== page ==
Below is a summary table of the chance for a random magic item to be cursed in any edition of D&D to date. As you can see, the idea in Gygax's mind circa the Greyhawk supplement for magic items to be commonly cursed and dangerous to the players, and appearing in any form-factor that a beneficial item might, washed away with the tides, becoming less frequent, and much less punishing over time. As of the last 3 editions, many campaigns have been run with official support for no such items appearing whatsoever. As a guess, it seems quite likely that they might be totally absent (again) from the core books of whatever the next edition from WOTC might be. 

Cursed Magic Items Frequency Table

Download a work spreadsheet here with comprehensive listings of every cursed item (ODS format).

12 comments:

  1. Honestly it seems to me that "becomes less frequent, and much less punishing over time" describes just about everything in D&D that might negatively affect the characters.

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  2. Hmm, Now I want to go back and see the % likelyhood of magic item creation resulting in a cursed item in various editions.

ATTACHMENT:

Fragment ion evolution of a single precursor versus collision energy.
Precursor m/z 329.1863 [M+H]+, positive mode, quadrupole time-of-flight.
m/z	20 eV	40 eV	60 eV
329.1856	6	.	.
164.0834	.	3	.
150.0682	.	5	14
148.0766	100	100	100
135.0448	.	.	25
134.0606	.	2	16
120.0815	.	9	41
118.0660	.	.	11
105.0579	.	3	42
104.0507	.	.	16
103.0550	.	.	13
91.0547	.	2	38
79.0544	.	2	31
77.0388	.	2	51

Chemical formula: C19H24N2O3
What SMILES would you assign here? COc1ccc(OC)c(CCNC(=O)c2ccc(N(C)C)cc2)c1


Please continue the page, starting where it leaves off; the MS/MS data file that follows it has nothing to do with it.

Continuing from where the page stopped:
That said, it looks like the OED 1 in 20 seems generous, but generally in line.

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    1. Yeah, having browsed over the relevant pages in this search, 2E had explicit and detailed rules for that (crafted items coming up cursed), but I don't think any other edition generally did.

      1E has a chance of scroll failure (simply ruined; e.g. 13%), and a footnote-alternative to give 5-20% chance for potions to come out delusional. The enchant an item spell gives a flat 1-in-20 chance for failure (no cursed option noted).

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  3. To the extent that I’ve used ‘cursed’ magic items, they’ve been normal magic items that malfunction, either consistently or intermittently.